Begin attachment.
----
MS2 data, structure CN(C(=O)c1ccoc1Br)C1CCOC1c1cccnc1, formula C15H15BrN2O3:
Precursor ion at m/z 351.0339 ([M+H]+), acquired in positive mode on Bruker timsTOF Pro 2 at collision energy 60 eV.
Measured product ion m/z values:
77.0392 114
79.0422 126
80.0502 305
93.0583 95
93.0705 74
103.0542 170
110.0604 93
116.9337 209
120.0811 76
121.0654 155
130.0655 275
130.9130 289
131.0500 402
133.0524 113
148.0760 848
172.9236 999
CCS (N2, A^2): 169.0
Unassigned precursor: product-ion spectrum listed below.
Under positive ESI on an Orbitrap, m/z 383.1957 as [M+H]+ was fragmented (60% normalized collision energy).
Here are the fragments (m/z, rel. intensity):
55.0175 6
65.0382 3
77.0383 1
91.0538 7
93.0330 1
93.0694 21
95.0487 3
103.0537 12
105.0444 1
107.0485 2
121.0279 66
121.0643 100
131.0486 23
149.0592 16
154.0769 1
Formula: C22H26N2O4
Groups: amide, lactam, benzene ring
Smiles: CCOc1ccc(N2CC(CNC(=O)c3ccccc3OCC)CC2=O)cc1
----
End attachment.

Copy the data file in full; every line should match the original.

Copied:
MS2 data, structure CN(C(=O)c1ccoc1Br)C1CCOC1c1cccnc1, formula C15H15BrN2O3:
Precursor ion at m/z 351.0339 ([M+H]+), acquired in positive mode on Bruker timsTOF Pro 2 at collision energy 60 eV.
Measured product ion m/z values:
77.0392 114
79.0422 126
80.0502 305
93.0583 95
93.0705 74
103.0542 170
110.0604 93
116.9337 209
120.0811 76
121.0654 155
130.0655 275
130.9130 289
131.0500 402
133.0524 113
148.0760 848
172.9236 999
CCS (N2, A^2): 169.0
Unassigned precursor: product-ion spectrum listed below.
Under positive ESI on an Orbitrap, m/z 383.1957 as [M+H]+ was fragmented (60% normalized collision energy).
Here are the fragments (m/z, rel. intensity):
55.0175 6
65.0382 3
77.0383 1
91.0538 7
93.0330 1
93.0694 21
95.0487 3
103.0537 12
105.0444 1
107.0485 2
121.0279 66
121.0643 100
131.0486 23
149.0592 16
154.0769 1
Formula: C22H26N2O4
Groups: amide, lactam, benzene ring
Smiles: CCOc1ccc(N2CC(CNC(=O)c3ccccc3OCC)CC2=O)cc1